Right now, in the white-knuckled weeks before the election—newly complicated by President Trump‘s coronavirus diagnosis and the ripple effects to come—the world seems to be silent-screaming the same four-letter word. (Vote, that is.) The message sparkled across Michelle Obama’s clavicles on the opening night of the Democratic National Convention back in August, when she wore a ByChari necklace that soon went viral. Rhinestone bobby pins and Brother Vellies socks splash the word from head to toe—a fashion statement turned democratic cri de coeur. High-profile designers have showed up for the Biden-Harris ticket, with bandanas by Joseph Altuzarra alongside Vera Wang sweatshirts. But this week’s addition to the pro-Joe landscape comes as a surprise, given the bare-faced septuagenarian it champions. The beauty merch has arrived.
BIDEN Beauty—a pop-up line pitched as “arguably the most important influencer brand launching this year,” in terms of the geopolitical balance at stake—began as an anonymous effort by a group of industry insiders. David Yi, of the beauty platform Very Good Light, since came forward as the creator of the brand in a TMZ story on Friday. The Biden/Harris team is in no way involved, though the campaign reportedly passed along its blessing. All proceeds go to the DNC and the presidential ticket, making its flash sales akin to any other fundraising drive—only here, there are gifts with purchase. In its four-week run, supporters can look forward to a BIDEN Bounce Hyaluronic Acid Moisturizer ($32) and a We Glow High Kamala Highlighting Stick ($18). But first up is a pocket-size bauble: a dual-ended beauty sponge ($20.20) in a responsible shade of blue.
You’d be forgiven if you have no earthly idea what that is. Boyfriends’ wrong guesses about such squishy tools have made the internet rounds. In this age of hibernation and masks, even those who once regularly dappled on foundation might squint their eyes with a faint recollection. But the makeup-agnostic are not BIDEN Beauty’s target demographic. The rising class of voters—weaned on YouTube beauty tutorials and now modeling Euphoria-esque looks on TikTok—are the focus, as the branding makes instantly clear. “Statistics show that the Gen Z (born between 1996 and 2015) have the power to make or break this election, and this demographic of 24 million people has a strong connection with the beauty industry because of its ability to transform and inspire,” a BIDEN Beauty founder, coyly undercover, wrote by email earlier this week. “We know this generation didn’t show up in full back in 2018, and we think we know why. They don’t feel connected to politics. They didn’t see themselves within the candidates. They didn’t feel inspired!”
It all begs a question or two: Can merch really convert the masses, or does it preach to the choir? How much does a beauty-obsessed 25-year-old see themselves in a bare-faced grandpa? You can puzzle it for a minute, as the cloying aftertaste sets in—the game of anonymity, the Insta-genic design. But fundraising isn’t exactly something to find fault with, when putting soft power to patriotic use could potentially tip the scale. The BIDEN Beauty team is big on metaphorical reach when it comes to explaining their first drop. “Sponges are one of the most diverse and useful tools when it comes to beauty,” the founder wrote. “They’re inclusive no matter the texture of your skin, your skin tone, or if you love foundation or a simple moisturizer.” Its two-sided design speaks of bipartisan compromise and blended families, of an America where fault lines are smoothed over for a soft-focus effect. You don’t need to wear makeup to put the BIDEN Beat, as it’s called, to use. After this week’s debate, I imagined cutting one up and stuffing it deep into my ears. Dipped in water, it could seal the letters written to your congresspeople, or the absentee ballot you’ll mail a full four weeks in advance.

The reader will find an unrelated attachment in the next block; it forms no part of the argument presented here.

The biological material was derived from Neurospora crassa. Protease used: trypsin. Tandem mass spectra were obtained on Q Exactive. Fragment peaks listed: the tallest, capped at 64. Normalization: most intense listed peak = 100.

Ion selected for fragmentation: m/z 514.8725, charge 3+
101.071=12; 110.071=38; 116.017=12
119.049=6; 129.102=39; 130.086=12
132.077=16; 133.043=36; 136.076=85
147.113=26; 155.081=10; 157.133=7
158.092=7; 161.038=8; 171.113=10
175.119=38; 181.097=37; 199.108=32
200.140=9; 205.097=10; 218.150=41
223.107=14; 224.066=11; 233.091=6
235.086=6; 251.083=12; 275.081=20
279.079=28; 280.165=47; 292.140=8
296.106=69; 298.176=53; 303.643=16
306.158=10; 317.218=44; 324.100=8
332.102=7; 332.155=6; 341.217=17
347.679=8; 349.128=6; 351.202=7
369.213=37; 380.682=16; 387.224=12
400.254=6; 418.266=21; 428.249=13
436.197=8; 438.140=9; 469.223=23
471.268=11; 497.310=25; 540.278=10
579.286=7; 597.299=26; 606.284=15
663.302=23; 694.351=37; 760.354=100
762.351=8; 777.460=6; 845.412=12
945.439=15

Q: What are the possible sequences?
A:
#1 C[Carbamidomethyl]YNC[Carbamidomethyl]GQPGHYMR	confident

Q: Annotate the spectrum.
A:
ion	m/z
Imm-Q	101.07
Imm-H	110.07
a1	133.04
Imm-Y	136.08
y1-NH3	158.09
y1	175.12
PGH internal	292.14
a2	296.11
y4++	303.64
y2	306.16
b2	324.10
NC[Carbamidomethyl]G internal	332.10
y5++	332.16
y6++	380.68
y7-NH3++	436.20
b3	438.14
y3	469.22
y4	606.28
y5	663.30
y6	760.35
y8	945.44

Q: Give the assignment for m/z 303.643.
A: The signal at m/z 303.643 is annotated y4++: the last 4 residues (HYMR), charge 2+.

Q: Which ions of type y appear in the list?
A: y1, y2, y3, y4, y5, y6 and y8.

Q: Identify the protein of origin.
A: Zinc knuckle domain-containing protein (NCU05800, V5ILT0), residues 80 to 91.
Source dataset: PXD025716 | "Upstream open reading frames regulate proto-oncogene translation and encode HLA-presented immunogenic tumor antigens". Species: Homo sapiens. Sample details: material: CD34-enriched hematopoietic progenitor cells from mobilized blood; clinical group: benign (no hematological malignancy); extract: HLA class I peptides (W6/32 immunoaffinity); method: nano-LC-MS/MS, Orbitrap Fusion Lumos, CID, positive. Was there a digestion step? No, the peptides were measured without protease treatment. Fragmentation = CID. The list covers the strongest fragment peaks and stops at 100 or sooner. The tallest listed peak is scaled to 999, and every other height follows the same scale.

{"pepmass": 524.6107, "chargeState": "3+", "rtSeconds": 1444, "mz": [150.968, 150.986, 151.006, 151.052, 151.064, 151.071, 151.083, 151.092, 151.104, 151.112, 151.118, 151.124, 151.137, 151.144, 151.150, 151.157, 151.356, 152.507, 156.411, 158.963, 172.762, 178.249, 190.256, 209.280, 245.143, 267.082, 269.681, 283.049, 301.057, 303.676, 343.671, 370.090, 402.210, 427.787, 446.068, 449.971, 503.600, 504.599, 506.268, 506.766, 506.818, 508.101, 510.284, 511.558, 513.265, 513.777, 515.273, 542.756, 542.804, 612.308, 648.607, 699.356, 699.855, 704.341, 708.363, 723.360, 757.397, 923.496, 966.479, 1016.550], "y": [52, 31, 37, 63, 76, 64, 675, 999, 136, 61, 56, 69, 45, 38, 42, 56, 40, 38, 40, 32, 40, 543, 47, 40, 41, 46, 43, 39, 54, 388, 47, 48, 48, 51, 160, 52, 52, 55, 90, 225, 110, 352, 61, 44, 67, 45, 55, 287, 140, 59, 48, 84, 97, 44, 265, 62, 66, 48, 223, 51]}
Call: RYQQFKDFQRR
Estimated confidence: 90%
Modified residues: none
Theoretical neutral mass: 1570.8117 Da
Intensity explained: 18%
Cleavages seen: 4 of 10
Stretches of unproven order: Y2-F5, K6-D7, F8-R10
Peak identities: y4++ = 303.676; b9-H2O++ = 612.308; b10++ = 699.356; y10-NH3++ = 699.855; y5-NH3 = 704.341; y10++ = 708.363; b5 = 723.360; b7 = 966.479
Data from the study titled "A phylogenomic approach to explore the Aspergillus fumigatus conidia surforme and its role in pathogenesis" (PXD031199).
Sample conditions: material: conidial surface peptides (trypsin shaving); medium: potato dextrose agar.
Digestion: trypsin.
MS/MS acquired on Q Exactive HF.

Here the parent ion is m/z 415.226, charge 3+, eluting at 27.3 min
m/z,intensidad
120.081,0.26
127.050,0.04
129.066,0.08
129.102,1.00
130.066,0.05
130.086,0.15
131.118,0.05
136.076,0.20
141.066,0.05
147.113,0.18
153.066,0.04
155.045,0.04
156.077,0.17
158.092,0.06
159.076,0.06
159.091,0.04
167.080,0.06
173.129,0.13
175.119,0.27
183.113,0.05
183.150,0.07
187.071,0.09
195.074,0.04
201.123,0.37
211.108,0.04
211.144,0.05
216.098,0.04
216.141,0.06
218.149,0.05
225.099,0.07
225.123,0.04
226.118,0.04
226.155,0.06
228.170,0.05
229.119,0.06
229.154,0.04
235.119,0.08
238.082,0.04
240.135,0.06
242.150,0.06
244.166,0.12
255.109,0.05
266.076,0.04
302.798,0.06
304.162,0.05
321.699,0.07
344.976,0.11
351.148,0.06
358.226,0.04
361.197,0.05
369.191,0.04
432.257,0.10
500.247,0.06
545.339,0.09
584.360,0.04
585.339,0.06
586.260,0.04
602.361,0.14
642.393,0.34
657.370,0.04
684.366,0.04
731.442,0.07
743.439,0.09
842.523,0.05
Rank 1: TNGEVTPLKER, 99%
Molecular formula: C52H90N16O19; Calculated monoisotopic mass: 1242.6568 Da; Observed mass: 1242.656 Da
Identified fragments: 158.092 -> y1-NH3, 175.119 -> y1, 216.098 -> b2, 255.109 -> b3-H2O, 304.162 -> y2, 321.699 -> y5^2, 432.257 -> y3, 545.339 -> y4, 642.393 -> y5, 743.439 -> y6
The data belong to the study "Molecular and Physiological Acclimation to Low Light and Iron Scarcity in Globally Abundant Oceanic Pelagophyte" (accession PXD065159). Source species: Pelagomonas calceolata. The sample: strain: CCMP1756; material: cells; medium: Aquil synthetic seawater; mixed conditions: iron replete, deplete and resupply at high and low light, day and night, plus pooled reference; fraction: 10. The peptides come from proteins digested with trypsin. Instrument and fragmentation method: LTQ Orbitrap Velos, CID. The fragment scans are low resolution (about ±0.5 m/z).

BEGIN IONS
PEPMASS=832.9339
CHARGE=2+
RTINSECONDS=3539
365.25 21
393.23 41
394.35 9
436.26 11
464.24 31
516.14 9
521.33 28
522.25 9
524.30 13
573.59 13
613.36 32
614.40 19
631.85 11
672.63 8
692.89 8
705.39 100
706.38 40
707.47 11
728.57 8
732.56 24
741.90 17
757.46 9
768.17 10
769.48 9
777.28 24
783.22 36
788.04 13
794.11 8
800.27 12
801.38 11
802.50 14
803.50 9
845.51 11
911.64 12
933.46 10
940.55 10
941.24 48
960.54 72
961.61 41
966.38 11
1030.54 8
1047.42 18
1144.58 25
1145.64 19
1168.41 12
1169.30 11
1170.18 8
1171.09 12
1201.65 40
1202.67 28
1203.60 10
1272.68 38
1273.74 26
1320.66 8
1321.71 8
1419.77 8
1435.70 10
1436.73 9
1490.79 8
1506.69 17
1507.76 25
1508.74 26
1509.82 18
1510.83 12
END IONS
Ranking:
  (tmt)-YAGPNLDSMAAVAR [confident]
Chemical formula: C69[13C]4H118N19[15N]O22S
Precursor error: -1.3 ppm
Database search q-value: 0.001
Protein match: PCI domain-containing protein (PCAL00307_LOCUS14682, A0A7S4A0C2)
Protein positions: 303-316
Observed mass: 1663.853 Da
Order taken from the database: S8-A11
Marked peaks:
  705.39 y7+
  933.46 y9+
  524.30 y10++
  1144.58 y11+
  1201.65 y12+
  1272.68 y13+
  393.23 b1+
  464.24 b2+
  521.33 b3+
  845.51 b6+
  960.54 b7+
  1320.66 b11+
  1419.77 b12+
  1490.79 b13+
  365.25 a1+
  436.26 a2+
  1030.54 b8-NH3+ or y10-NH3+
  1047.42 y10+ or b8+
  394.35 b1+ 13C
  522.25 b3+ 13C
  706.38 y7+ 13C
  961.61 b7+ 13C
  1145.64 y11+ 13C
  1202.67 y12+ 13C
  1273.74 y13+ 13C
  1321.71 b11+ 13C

Of course, a beauty sponge also has subtext, given the president’s much-discussed facial tan lines. That sense of charade—the hair, the permanent Palm Beach glow—is spoofed on the current cover of Los Angeles Magazine, itself a twist on George Lois’s Nixon. One could say it’s a blessing to have Biden’s name slapped on beauty products he knows little about—the less artifice, the better. He seems like a guy who follows the science: a little cream to protect the skin barrier, a layer of sunscreen under the mask.
“We plan to launch new products all the way up to the election,” the BIDEN Beauty founder wrote, explaining that the brand wraps on Election Day. “It’s limited, just like our time getting to the polls. […] Know that when a product sells out, it sells out for good. So get it while it lasts, America!” That’s meant to sound like a spur to purchase, but you can’t help but ominously wonder what “it” might refer to. The right to a safe and legal abortion, to health care for people with pre-existing conditions, to environmental safeguards and civilized debates?
“Beauty has always been political,” the founder continued, offering up a snapshot of makeup history, from “pharaohs who used kohl eyeliner to signify they were gods” to Mayan rulers who underwent rudimentary plastic surgery to “mimic higher beings.” There’s more than cosmetic effect. The brand envisions the beauty industry’s push for inclusivity as a model for government to follow. “We want to finally see representatives who look like America,” the founder wrote, conjuring up congresspeople—like lipstick-wearing Alexandria Ocasio-Cortez—who more easily resonate with a multicultural, YouTube-reared generation. “America is beautiful,” the founder added, echoing the slogan on the brand’s cornflower-blue tote bag ($15). “And Washington should reflect all of us.”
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